February 4, 2010
France and Germany sought the lifting of the EU arms embargo in 2004 but Washington insisted on the embargo being maintained. The embargo was lifted against Uzbekistan last October, despite continuing concerns about human rights in the central Asian nation. This leaves China in the company of a handful of countries, including Congo, North Korea, Iran, Myanmar, Somalia, Sudan and Zimbabwe. The Obama administration has recently announced the proposed sale of a $6.4 billion package to Taiwan.
How would you interpret these two decisions and understand Washington’s actions, were you Chinese? Might you not feel that you were being discriminated against?
The Spanish EU presidency has indicated that it is willing to reconsider the embargo, imposed over 20 years ago following the 1989 Tiananmen Square crackdown on Chinese pro-democracy protesters. Following a meeting of EU foreign ministers in Brussels on 26 January, Spanish foreign minister Miguel Angel Moratinos, said that his country was “weighing the pros and cons” of lifting the ban.
The last public debate on this issue produced more heat than light. Emotive statements won the day, such as voices in the US Congress saying:
“They’re talking about helping the Chinese kill Americans more effectively.”
It is to be hoped that any new debate will begin with an understanding of the facts:
The embargo is in the form of a brief, non-legally binding European Council Declaration adopted in Madrid in 1989. The embargo’s scope is not clearly defined. Different Member States interpret the embargo in different ways. It condemns the repression in China and requests that the Chinese authorities cease executions and respect human rights. The declaration sets out the measures agreed by the Member States, including the suspension of military cooperation and high-level contacts, reduction of cultural, scientific and technical cooperation programmes and prolongation of visas to Chinese students.
The specific wording of the arms restrictions on China calls for the:
“…interruption by the Member States of the Community of military cooperation and an embargo on trade in arms with China.”
The declaration does not clarify the meaning of the term “military
cooperation”, does not contain a list of arms that come within the scope of the phrase “trade in arms”, and does not contain exceptions or review clauses.
The principal mechanisms governing military exports to China are national export controls and the 1998 EU Code of Conduct on Arms Exports, which is also not mandatory. The Code sets out eight criteria for EU members to utilize when reviewing licence requests and making decisions on whether or not to make an arms export. It was always made clear to Beijing that the code would be strengthened before the embargo is lifted. There is a high measure of technical agreement on amending the code but no political will.
Thus the embargo is solely symbolic: the code controls sales. Arguably, it is easy for China to buy arms from the EU without the ban being lifted than if the ban were lifted and to code strengthened.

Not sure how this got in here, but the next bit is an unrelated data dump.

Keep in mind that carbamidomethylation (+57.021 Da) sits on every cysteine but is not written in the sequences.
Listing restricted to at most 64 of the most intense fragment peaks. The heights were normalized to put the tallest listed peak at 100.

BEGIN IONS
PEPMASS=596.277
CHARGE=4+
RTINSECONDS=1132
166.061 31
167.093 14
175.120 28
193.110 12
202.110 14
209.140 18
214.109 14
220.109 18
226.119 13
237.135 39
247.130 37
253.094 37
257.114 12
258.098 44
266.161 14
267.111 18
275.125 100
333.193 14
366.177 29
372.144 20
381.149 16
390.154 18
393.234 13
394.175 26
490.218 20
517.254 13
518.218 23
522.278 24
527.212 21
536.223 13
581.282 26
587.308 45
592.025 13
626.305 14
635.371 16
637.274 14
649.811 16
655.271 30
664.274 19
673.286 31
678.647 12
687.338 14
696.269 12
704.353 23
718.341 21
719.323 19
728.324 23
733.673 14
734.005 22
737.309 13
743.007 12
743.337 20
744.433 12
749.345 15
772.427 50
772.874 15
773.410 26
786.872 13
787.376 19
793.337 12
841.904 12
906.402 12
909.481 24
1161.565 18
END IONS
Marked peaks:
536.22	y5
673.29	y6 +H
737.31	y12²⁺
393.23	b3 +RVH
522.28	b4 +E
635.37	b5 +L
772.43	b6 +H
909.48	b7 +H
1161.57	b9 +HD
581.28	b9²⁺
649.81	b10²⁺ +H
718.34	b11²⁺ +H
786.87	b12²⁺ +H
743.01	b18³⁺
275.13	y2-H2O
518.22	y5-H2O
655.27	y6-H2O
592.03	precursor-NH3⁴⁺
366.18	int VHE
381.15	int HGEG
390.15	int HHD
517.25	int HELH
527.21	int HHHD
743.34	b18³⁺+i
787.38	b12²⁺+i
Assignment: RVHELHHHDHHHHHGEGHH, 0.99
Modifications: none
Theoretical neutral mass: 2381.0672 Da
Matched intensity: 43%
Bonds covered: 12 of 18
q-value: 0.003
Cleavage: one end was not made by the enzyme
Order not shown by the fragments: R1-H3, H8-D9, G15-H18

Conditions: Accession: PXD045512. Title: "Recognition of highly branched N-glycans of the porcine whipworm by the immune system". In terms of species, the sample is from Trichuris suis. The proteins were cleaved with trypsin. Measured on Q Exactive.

Figures are not forthcoming on direct and indirect sales to China by the EU Member States and the US (believed to take place mainly through Israel.)
China considers an end to the ban to be long overdue. “The embargo is outdated, it does not go along with the partnership between China and the EU.” said Wang Xining, spokesman for the Chinese mission to the EU.
US human rights policy is riddled with hypocrisy. Leaving aside its Guantamano Bay and Abu Ghraib prison practices, the US – and Europe too – continue to supply arms to several countries with poor human rights records.
The ban has not prevented China from building up its military strength, with an official annual defence budget in 2009 of $70.3 billion (estimated by the Pentagon at over $105 billion and $150 billion.)
Lifting the embargo
US pressure is still probably the strongest influence on keeping the ban in place. Probable proponents include France, Spain, Bulgaria, Cyprus, Greece, Malta and Romania. Germany and the UK are not inveterately opposed to the lifting of the embargo, but do not wish to fall out with the US over this issue. Italy’s position appears contradictory.
The European Parliament was opposed to lifting the embargo in 2008, and no doubt remains so. Although the decision is for the Member States to take, Parliament’s influence on the national political scenes should not be underestimated.
It is hard to see how the present negotiations for a Partnership & Cooperation Agreement (PCA) will deliver worthwhile results. I do not believe that any serious progress can be made without an EU commitment to lift the arms embargo.
The Commission should categorically state that the embargo in no way controls the sale of arms – that task falls to the arms export code, which will be tightened. Wen Jiabao has offered to give an undertaking not to buy arms from EU Member States. Hypocritically, arms-producing Member States may not agree to this.
It is to be questioned what arms European countries do not sell to the Chinese which they cannot already buy or produce to the same quality. The Commission should ask for an authoritative, independent report on the effect of the embargo and the arms code (and a revised one), examine what arms are currently sold to China by and what arms China cannot currently acquire, and make recommendations. There should be a public hearing.
In my view, the Chinese will not sign the PCA without an EU commitment to lift the arms embargo. Beijing is right that listing China among a handful of pariah states is totally inconsistent with the treatment of a strategic partner. Therefore, the EU will have to decide whether or not it wants a PCA.